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World's Largest Money Manager: Companies Must Respond to Social and Climate Challenges

Business
Jim Henderson / Wikimedia Commons

The world's largest publicly traded companies must take a more active role in solving social issues or face blowback from investors, the CEO of BlackRock said Tuesday.

"To prosper over time, every company must not only deliver financial performance, but also show how it makes a positive contribution to society," Laurence Fink wrote in his annual letter to CEOs of companies in which BlackRock invests. BlackRock is the world's largest money manager, with more than $6 trillion in assets.


The letter notifies CEOs that BlackRock will take a more active role in paying close attention to companies' involvement in social issues and urges companies to "understand the societal impact of your business as well as the ways that broad, structural trends—from slow wage growth to rising automation to climate change—affect your potential for growth." The letter follows several well-publicized moves from BlackRock to pressure ExxonMobil to disclose climate risk to investors.

As reported by the New York Times:

"It may be a watershed moment on Wall Street, one that raises all sorts of questions about the very nature of capitalism. 'It will be a lightning rod for sure for major institutions investing other people's money,' said Jeffrey Sonnenfeld, a senior associate dean at the Yale School of Management and an expert on corporate leadership. 'It is huge for an institutional investor to take this position across its portfolio.' He said he's seen 'nothing like it.'

In a candid assessment of what's happening in the business world—and perhaps taking a veiled shot at Washington at the same time—Mr. Fink wrote that he is seeing 'many governments failing to prepare for the future ... '"

"As a result," Fink added, "society increasingly is turning to the private sector and asking that companies respond to broader societal challenges."

For a deeper dive:

New York Times, Washington Post, WSJ, FT, NPR, Business Insider. Commentary: Bloomberg Gadfly, Stephen Gandel analysis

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Up to half of the detrimental impacts of the "landscape simplification" that monocropping entails come as a result of a diminished mix of ecosystem service-providing insects, a team of scientists reported Oct. 16 in the journal Science Advances.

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SHARE Foundation / Flickr / CC BY-NC 2.0​

"Our study shows that biodiversity is essential to ensure the provision of ecosystem services and to maintain a high and stable agricultural production," Matteo Dainese, the study's lead author and a biologist at Eurac Research in Bolzano, Italy, said in a statement.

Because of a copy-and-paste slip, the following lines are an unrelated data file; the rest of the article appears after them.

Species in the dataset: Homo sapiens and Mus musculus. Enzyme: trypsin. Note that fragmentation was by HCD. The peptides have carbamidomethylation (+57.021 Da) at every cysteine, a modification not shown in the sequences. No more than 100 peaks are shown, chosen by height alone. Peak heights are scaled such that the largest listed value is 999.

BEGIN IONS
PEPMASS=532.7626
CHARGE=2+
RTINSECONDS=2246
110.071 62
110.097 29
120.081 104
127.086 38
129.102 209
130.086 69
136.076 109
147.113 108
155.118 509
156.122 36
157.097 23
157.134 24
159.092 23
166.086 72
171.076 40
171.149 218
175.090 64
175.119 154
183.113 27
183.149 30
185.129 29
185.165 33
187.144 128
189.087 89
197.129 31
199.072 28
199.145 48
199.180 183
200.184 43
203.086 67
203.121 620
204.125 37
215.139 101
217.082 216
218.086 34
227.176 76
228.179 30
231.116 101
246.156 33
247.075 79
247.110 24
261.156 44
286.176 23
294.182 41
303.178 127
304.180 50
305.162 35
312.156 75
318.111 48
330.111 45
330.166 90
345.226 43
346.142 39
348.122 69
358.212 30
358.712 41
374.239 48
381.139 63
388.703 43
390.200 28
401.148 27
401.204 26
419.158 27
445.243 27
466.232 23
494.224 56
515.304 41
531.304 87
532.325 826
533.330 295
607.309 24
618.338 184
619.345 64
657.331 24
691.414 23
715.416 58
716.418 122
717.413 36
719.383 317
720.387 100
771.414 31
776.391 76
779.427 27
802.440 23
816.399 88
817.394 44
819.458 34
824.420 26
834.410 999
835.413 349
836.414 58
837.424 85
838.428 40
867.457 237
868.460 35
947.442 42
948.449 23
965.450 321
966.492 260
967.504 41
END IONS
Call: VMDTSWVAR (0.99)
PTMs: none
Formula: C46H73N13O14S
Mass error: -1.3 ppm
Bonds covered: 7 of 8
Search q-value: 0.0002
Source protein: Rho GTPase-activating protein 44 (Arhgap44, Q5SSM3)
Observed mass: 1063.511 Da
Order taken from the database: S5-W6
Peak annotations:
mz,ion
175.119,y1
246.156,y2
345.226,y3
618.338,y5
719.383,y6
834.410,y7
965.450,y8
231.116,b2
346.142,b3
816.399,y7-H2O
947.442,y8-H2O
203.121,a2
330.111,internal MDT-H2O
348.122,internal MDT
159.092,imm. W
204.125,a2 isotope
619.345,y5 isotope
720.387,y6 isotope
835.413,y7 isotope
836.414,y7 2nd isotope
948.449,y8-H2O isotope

It stands to reason that, with declines in the sheer numbers of insects that ferry pollen from plant to plant and keep crop-eating pests under control, these services will wane as well. But until now, it hasn't been clear how monocultures affect the number and mix of these species or how crop yields might change as a result.

Aiming to solve these questions, Dainese and his colleagues pulled together data from 89 studies cutting across a variety of landscapes, from the tropics of Asia and Africa to the higher latitudes of northern Europe. They tabulated the number of pollinating and pest-controlling insects at these sites — both the absolute number of individuals and the number of species — along with an assessment of the ecosystem services the insects provided.

In almost all of the studies they looked at, the team found that a more diverse pool of these species translated into more pollination and greater pest control. They also showed that simplified landscapes supported fewer species of service-providing insects, which ultimately led to lower crop yields.

The researchers also looked at a third measure of the makeup of insect populations — what they called "evenness." In natural ecosystems, a handful of dominant species with many more individuals typically live alongside a higher number of rarer species. The team found as landscapes became less diverse, dominant species numbers dwindled and rare species gained ground. This resulting, more equitable mix led to less pollination (though it didn't end up affecting pest control).

"Our study provides strong empirical support for the potential benefits of new pathways to sustainable agriculture that aim to reconcile the protection of biodiversity and the production of food for increasing human populations," Ingolf Steffan-Dewenter, one of the study's authors and an animal ecologist at the University of Würzburg in Germany, said in the statement.

The scientists figure that the richness of pollinator species explains around a third of the harmful impacts of less diverse landscapes, while the richness of pest-controlling species accounts for about half of the same measure. In their view, the results of their research point to the need to protect biodiversity on and around crops in an uncertain future.

"Under future conditions with ongoing global change and more frequent extreme climate events, the value of farmland biodiversity ensuring resilience against environmental disturbances will become even more important," Steffan-Dewenter said.

Reposted with permission from our media associate Mongabay.